Friday, 2 March 2012

So much music, so little time...

We live in an era of information technology; an unrivalled age where music, mail and much, much more, is now accessible at the click of a button. Yet the fundamental role of the Dj has barely shifted throughout the years. Yes, technology has played its part (and while modern day effects can add some gloss to the modern set), it's still the track selection that remains most pivotal; the primary factor under which we judge a Dj's merits.

These days however, the discerning jock is having to dig deeper and deeper for music to captivate, (or very occasionally), surprise their audience. It's an admittedly strange phenomenon: In an age where music and information is more accessible than ever before, how can finding what suits prove so difficult? The answer is half attributable to the sheer volume of releases on offer - the other half attributable to the mostly appalling – and vast - palette of music that's served up to us all with increasing regularity.

Hard as it is to believe now, there was a time when searching for new records was considered a pleasure as opposed to a chore. In contemporary times though, the best, (or at least), the 'freshest' Dj's, are the ones that do their homework properly: the ones who constantly plough through the rough in the vain hope they'll discover a diamond. Professional Djs aside , few others have the time to scour the net (or, in increasingly rare instances), a record shop in such fashion, and the labels aren't helping matters: releasing records every fortnight and playing musical roulette in their quest for a hit.

We're embroiled then, in a period of instant gratification, a time when the slow-burning, initially difficult-to-appreciate track is relegated to the obscurity of an unloved hard drive if it doesn't instantly appease. The age of information has also prompted the age of information overload, a culture that obsesses over the latest, one that appeals to short attention spans. Is it really any wonder then, that new tracks are often handed a life span of a month at best?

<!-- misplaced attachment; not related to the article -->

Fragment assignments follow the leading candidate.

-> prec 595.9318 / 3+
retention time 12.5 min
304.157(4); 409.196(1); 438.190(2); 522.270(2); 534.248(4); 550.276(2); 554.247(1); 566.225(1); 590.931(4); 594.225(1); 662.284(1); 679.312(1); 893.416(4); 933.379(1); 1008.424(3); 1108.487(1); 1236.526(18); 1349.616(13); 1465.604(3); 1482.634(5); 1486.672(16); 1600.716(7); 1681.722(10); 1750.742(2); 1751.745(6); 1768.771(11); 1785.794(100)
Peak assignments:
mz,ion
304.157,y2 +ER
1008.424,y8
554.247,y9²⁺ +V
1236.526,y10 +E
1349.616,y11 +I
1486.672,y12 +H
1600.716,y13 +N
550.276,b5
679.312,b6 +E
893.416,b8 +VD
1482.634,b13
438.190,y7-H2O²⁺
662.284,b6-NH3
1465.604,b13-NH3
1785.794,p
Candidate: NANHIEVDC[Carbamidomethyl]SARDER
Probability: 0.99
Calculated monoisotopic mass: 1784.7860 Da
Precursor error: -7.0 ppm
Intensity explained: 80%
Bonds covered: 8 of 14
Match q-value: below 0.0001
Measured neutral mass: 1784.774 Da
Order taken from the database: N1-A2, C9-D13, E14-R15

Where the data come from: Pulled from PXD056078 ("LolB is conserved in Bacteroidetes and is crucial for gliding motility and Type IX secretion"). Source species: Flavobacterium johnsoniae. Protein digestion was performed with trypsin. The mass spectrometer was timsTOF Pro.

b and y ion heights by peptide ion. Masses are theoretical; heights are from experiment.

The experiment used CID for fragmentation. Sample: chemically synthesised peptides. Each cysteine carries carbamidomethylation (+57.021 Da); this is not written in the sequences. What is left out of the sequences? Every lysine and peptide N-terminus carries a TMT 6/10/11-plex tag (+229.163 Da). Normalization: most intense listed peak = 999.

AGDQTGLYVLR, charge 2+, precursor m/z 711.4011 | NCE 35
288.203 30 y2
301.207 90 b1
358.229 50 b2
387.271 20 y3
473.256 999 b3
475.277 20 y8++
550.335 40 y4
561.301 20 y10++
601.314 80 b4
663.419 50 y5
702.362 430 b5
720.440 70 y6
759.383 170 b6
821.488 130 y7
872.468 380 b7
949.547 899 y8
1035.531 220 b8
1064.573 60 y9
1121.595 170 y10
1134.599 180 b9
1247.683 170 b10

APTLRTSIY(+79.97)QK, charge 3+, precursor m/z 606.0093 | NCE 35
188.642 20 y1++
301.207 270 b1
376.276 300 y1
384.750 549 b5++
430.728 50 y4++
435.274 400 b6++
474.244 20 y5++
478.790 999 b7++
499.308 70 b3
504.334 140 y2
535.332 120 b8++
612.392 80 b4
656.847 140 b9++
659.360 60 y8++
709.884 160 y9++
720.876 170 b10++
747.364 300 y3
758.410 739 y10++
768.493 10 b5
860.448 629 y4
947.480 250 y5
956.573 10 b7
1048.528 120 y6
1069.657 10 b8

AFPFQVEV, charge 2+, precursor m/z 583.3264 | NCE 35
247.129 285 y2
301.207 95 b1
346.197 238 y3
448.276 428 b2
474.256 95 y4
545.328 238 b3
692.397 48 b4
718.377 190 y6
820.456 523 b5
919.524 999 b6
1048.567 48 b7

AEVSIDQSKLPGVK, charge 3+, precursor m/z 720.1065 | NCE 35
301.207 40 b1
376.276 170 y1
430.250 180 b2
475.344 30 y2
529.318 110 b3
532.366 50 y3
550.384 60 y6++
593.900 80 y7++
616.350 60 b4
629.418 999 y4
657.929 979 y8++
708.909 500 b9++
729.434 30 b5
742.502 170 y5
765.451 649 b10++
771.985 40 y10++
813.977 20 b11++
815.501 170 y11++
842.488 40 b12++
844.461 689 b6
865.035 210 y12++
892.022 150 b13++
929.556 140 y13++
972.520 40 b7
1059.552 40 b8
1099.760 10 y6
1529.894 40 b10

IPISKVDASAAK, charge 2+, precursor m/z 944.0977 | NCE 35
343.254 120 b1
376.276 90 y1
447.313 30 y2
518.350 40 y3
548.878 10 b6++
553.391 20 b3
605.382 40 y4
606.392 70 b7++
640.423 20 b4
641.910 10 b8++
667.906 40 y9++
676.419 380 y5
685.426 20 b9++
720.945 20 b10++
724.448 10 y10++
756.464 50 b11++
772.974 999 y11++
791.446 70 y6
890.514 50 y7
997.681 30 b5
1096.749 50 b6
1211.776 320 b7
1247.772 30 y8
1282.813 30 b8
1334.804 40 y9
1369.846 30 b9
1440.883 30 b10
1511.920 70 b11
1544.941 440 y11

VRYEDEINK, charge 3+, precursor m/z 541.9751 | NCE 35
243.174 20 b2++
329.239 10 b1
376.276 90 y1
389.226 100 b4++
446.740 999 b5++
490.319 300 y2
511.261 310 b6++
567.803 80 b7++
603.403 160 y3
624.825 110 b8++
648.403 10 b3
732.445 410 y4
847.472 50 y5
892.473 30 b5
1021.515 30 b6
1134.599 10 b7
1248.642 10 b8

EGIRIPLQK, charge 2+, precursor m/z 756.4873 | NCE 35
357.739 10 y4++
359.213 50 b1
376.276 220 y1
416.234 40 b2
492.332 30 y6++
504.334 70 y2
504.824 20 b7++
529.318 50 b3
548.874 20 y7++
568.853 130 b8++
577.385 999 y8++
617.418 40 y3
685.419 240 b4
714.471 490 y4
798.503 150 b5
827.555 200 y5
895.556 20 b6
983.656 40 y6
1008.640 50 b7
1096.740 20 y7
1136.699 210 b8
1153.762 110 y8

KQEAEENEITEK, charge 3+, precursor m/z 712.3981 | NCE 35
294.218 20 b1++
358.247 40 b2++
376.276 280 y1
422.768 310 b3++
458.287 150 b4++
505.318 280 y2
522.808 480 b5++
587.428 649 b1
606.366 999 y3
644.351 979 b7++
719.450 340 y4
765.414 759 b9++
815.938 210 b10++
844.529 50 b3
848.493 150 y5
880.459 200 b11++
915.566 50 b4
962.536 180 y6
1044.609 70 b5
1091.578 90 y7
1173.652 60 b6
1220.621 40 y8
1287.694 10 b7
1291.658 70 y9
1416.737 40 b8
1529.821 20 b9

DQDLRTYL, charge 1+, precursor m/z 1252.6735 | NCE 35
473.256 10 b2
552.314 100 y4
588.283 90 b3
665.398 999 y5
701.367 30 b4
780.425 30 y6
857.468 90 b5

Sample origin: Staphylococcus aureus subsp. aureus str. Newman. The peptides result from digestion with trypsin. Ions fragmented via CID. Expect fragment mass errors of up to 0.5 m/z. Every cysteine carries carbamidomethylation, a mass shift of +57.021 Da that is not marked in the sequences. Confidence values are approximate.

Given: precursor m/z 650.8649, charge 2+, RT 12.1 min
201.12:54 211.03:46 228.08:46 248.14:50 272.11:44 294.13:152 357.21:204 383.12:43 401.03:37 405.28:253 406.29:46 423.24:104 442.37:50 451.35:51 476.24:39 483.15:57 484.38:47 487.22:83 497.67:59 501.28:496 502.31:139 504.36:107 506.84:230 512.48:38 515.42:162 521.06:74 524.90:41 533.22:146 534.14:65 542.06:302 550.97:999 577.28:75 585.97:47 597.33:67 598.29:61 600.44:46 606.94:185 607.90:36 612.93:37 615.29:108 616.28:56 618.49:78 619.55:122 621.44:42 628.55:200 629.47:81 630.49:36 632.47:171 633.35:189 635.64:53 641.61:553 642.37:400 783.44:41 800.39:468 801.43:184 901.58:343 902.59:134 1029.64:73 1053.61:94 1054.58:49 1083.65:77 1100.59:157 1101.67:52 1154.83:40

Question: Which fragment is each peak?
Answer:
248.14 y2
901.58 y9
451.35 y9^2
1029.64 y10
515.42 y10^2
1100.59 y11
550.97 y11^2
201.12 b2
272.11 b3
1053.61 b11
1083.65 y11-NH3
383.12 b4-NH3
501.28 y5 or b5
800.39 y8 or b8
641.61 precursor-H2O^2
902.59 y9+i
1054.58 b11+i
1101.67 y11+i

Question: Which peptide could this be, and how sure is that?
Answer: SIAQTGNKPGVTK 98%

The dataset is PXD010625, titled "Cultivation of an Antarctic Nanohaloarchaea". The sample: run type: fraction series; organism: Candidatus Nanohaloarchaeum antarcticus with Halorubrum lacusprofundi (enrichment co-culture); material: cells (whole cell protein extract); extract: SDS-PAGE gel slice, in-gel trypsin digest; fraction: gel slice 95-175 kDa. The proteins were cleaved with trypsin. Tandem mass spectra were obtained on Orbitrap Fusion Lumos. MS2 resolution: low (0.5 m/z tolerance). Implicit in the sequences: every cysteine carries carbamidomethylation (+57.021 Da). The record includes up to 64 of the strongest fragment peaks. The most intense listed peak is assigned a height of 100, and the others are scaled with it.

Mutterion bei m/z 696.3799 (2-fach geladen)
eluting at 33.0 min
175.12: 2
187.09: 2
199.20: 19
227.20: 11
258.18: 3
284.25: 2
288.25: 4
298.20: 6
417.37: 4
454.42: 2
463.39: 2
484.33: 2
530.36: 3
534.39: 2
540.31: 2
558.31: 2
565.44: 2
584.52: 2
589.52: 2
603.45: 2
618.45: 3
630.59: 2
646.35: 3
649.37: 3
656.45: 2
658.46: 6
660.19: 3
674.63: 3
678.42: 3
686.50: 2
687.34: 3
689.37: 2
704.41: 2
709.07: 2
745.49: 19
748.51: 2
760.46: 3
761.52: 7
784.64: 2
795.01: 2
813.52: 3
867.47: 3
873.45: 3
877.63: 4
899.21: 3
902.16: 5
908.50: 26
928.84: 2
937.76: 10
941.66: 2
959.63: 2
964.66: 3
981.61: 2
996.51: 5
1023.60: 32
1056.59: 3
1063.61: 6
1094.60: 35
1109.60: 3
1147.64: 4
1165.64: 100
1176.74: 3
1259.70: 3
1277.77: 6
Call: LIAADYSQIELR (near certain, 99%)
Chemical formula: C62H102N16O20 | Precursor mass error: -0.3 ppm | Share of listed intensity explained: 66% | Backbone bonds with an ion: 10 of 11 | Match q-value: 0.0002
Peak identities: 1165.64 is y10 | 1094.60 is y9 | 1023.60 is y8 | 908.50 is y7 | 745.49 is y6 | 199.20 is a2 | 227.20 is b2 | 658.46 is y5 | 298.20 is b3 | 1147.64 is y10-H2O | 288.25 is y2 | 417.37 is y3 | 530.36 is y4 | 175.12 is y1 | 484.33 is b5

And what facilitates all this? Well, technology itself. So while the likes of Ableton, Cubase and Logic are used to devastating effect by some, they've become so accessible and easy to use that they've also facilitated and ushered in an era of mediocrity music wise. Technology has become the double edged sword of the electronic music world: without it, networking with like-minded individuals from far afield would be nigh on impossible, but with it, an age of piracy and substandard music has become the norm. At the epicentre of the whole debate are the so-called 'Online electronic music websites' with many - while not without merit - also in ways, the very antithesis of dance music culture. Finding a relatively undiscovered gem on the sites has become a task of gargantuan proportions: one made no easier by the slew of monotonous, unmastered drivel that courses throughout. It's worth noting that such issues aren't consigned to the mainstream either - as anyone who's read the latest 'tech-house' charts on the most infamous of these websites can attest.

So despite living during a time when even the most basic laptop comes ready armed with an array of musical tools, the fact that many Dj's and producers are looking to the past for inspiration is especially symbolic. How ironic too, that this is happening in a genre that prides itself on its futuristic sensibilities. The era of technology has moved too fast, and electronic music's all-encompassing nature has ensured its swallowed up much of its own character in its wake.

Source: Ibiza Voice